“The biggest threat today was either Todd, sprinting to the finish, or Taylor, who if he catches you, the chances are he’s just going to ski away from you on the bigger hills, especially lately, because he’s been training  so well,” Demong said.

In the men’s ski jumping competition, Alexander registered a pair of 99-meter jumps for 263.5 points. Fairall placed second with 242.5. 2010 Olympians Anders Johnson and Peter Frenette were third and fourth with 242 and 241 points, respectively.

“This validates all of the hard work that I’ve been putting in all this summer,” Alexander said. “So now I just have to appreciate today and work even harder heading into the wintertime.”

Took the national title on the normal hill today! Headed to Slovenia and Germany on Thursday for wind tunnel work and some jumps on an ice track.

Posted by Nick Alexander on Sunday, October 13, 2013

The men’s ski jumping World Cup begins Nov. 23 in Klingthenal, Germany. The Nordic combined World Cup starts Nov. 30 in Kuusamo, Finland. The first women’s ski jumping World Cup stop is Dec. 6 in Lillehammer, Norway.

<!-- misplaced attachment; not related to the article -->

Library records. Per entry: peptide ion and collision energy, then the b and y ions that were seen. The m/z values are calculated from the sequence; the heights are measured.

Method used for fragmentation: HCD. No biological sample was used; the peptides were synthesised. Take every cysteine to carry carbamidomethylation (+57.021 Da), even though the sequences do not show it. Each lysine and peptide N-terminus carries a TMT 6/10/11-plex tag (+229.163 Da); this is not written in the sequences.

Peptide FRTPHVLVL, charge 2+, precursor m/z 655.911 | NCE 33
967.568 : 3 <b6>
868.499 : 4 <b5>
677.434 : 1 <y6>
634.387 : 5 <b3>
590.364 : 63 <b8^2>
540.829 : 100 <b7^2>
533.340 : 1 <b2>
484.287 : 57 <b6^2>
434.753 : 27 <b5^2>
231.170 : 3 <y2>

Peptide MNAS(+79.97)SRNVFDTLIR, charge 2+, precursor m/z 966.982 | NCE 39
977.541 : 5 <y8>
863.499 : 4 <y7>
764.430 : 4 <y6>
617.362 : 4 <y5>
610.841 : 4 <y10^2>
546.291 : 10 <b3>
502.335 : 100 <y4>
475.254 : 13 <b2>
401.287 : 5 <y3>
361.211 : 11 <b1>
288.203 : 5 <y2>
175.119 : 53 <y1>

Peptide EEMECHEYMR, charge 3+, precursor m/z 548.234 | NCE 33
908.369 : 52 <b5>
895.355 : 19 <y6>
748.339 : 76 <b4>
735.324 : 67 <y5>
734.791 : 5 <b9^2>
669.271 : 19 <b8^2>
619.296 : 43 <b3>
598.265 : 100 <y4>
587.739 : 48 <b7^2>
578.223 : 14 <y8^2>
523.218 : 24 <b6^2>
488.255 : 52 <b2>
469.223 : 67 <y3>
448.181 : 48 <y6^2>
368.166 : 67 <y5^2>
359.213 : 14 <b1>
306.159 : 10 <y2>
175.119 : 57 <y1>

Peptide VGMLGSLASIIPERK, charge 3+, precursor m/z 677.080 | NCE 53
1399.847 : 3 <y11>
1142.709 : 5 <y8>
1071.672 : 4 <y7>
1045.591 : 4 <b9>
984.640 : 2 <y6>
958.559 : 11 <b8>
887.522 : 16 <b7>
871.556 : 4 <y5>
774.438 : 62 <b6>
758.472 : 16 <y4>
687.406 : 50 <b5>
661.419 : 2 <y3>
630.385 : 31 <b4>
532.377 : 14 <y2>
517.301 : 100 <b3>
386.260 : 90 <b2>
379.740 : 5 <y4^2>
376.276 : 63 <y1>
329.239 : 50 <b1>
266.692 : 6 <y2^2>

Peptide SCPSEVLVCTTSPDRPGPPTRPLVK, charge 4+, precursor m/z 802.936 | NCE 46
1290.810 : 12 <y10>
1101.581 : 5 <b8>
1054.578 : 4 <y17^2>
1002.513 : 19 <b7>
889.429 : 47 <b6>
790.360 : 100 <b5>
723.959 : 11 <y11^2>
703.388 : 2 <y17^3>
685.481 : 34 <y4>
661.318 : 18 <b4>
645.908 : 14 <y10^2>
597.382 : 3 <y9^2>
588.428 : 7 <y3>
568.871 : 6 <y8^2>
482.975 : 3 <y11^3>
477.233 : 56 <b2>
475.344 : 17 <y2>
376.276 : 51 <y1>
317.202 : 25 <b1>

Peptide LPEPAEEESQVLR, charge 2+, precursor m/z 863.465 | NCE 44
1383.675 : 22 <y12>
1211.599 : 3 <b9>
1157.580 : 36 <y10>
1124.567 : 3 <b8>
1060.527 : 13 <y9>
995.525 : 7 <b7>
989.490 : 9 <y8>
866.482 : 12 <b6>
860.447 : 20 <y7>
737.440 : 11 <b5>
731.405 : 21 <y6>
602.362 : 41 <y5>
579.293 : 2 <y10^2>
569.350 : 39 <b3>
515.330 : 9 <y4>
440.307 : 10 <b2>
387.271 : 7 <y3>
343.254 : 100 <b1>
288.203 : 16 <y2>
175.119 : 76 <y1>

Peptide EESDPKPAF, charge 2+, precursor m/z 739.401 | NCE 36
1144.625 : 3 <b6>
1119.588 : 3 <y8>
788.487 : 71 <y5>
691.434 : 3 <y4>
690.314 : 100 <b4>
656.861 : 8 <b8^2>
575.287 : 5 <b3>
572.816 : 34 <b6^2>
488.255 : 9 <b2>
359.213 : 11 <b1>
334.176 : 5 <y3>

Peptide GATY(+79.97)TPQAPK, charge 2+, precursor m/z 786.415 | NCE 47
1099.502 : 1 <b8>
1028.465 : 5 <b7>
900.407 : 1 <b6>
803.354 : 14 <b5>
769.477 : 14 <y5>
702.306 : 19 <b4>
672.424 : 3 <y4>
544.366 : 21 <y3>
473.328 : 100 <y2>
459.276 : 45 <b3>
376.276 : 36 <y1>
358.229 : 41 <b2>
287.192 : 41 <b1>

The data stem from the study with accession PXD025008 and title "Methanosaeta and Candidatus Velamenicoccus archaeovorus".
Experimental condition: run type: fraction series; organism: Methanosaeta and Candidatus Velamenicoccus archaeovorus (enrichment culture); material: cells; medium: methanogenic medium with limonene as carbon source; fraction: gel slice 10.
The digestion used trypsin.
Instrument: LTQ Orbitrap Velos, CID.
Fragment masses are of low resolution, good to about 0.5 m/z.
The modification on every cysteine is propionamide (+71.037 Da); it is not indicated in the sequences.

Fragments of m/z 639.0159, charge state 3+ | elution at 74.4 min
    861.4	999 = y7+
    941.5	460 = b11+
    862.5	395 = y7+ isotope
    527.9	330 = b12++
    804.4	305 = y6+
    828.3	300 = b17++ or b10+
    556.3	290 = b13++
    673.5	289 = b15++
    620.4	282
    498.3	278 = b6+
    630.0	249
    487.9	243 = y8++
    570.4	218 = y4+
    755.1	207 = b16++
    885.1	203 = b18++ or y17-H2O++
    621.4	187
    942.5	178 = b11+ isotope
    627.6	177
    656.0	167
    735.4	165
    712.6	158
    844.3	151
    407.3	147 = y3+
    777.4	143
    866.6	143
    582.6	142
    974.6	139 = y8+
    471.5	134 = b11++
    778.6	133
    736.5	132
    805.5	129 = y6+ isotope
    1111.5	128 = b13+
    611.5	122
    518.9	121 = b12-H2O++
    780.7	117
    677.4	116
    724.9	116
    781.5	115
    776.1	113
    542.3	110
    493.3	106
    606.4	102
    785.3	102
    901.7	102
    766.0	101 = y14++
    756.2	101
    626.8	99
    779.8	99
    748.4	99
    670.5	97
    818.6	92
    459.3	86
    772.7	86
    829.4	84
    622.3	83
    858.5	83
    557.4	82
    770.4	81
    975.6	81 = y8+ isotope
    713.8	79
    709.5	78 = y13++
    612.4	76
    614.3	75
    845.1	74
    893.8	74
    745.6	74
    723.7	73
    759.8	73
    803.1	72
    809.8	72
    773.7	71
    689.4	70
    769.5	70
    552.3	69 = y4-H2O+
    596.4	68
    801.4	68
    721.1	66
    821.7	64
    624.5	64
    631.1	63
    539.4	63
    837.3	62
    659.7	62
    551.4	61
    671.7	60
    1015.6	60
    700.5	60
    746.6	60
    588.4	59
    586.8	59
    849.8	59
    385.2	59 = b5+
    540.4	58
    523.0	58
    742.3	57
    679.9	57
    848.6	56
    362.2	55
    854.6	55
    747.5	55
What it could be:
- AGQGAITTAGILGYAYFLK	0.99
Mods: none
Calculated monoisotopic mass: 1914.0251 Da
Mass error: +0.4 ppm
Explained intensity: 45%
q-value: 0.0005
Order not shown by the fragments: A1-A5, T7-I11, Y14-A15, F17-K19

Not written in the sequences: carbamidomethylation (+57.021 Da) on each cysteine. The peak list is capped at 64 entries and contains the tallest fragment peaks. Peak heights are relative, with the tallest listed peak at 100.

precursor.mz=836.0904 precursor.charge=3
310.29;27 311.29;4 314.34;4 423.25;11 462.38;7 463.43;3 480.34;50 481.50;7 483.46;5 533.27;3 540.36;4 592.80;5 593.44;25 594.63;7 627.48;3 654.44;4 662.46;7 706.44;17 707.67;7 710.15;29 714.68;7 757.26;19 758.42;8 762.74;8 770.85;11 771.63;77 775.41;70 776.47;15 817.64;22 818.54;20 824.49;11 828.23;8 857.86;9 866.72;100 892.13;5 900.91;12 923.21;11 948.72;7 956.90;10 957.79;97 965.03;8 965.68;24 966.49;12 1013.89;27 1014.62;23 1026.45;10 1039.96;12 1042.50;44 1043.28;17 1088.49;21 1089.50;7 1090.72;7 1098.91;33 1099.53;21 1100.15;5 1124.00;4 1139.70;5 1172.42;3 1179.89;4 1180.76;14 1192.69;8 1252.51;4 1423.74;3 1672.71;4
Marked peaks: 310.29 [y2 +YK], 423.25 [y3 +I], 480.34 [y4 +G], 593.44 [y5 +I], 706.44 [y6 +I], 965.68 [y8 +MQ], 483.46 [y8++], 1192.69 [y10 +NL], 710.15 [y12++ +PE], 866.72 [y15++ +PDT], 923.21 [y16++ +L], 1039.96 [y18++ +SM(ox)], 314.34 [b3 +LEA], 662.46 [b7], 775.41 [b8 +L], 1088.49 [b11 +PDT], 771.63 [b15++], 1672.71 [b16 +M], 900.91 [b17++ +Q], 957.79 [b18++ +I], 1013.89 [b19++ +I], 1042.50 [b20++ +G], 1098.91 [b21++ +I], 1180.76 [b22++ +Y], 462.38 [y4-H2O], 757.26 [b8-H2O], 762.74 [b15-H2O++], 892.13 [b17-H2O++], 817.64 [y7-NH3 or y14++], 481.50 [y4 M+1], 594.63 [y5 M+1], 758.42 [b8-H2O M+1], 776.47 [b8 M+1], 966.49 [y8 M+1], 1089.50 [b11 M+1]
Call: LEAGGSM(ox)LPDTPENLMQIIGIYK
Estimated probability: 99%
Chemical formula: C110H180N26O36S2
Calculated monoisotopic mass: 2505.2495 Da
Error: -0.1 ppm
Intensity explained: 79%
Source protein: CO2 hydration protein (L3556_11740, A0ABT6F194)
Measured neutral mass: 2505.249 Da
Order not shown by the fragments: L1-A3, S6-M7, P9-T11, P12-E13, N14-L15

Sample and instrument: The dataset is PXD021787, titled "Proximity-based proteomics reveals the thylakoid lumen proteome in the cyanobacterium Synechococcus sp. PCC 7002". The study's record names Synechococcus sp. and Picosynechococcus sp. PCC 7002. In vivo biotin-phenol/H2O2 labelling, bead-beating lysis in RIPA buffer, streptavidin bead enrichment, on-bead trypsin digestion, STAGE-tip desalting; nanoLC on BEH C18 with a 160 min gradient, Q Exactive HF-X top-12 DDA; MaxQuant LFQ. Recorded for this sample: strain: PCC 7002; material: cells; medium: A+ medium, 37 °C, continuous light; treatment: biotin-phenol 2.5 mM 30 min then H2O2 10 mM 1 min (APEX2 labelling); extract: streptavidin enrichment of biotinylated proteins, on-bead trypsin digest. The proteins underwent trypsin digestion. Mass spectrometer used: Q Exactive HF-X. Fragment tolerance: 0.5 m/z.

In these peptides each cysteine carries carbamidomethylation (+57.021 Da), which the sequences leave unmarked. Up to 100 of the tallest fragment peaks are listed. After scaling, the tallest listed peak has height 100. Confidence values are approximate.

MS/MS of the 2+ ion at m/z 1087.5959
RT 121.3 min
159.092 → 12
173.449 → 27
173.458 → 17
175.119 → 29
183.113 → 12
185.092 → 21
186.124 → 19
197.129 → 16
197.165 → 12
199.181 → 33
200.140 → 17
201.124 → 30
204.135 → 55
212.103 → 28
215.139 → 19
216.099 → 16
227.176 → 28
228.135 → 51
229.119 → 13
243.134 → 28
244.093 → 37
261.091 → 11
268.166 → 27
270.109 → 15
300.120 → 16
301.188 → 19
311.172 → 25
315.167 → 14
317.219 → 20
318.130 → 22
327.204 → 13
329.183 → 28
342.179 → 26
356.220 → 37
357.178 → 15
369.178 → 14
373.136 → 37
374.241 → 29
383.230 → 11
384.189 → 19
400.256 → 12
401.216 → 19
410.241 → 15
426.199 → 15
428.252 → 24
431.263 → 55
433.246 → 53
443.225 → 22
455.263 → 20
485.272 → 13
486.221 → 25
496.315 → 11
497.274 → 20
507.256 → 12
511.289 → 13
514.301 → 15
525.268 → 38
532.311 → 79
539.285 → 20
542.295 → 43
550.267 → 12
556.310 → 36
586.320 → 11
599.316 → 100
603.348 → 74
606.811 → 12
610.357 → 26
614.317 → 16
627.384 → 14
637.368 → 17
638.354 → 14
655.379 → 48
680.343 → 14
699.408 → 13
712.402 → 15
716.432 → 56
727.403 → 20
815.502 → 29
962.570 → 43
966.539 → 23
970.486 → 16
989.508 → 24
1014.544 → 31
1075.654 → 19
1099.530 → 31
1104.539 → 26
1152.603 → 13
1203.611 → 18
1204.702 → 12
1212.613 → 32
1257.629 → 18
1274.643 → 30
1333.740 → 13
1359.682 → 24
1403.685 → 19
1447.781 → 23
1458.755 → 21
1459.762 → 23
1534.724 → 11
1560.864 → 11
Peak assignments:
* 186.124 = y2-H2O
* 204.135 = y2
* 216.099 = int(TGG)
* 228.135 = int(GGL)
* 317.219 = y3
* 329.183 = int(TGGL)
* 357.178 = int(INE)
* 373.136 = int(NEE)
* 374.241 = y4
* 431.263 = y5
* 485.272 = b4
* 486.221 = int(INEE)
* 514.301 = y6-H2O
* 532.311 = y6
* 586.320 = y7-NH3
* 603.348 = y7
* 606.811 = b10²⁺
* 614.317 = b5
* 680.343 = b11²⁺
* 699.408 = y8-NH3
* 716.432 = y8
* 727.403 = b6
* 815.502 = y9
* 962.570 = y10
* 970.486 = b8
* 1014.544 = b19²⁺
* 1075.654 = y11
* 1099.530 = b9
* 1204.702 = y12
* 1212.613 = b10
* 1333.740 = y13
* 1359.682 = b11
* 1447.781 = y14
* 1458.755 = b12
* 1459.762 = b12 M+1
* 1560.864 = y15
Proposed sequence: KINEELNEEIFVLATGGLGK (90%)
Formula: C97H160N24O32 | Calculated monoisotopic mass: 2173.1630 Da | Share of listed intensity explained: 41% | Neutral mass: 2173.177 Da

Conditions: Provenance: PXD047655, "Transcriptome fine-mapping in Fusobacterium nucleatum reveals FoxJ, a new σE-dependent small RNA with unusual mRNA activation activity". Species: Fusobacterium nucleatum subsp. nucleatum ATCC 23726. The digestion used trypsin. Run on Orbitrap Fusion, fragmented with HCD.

How U.S. Olympic bobsled teams are shaping up

2020 Tour de France standings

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2020 Tour de France results for the yellow jersey, green jersey, white jersey and polka-dot jersey …

Overall (Yellow Jersey)
1. Tadej Pogacar (SLO) — 87:20:05
2. Primoz Roglic (SLO) — +:59
3. Richie Porte (AUS) — +3:30
4. Mikel Landa (ESP) — +5:58
5. Enric Mas (ESP) — +6:07
6. Miguel Angel Lopez (COL) — +6:47
7. Tom Dumoulin (NED) — +7:48
8. Rigberto Uran (COL) — +8:02
9. Adam Yates (GBR) — +9:25
10. Damiano Caruso (ITA) — +14:03
13. Richard Carapaz (ECU) — +25:53
15. Sepp Kuss (USA) — +42:20
17. Nairo Quintana (COL) — +1:03:07
29. Thibaut Pinot (FRA) — +1:59:54
36. Julian Alaphilippe (FRA) — +2:19:11
DNF. Egan Bernal (COL)

Sprinters (Green Jersey)
1. Sam Bennett (IRL) — 380 points
2. Peter Sagan (SVK) — 284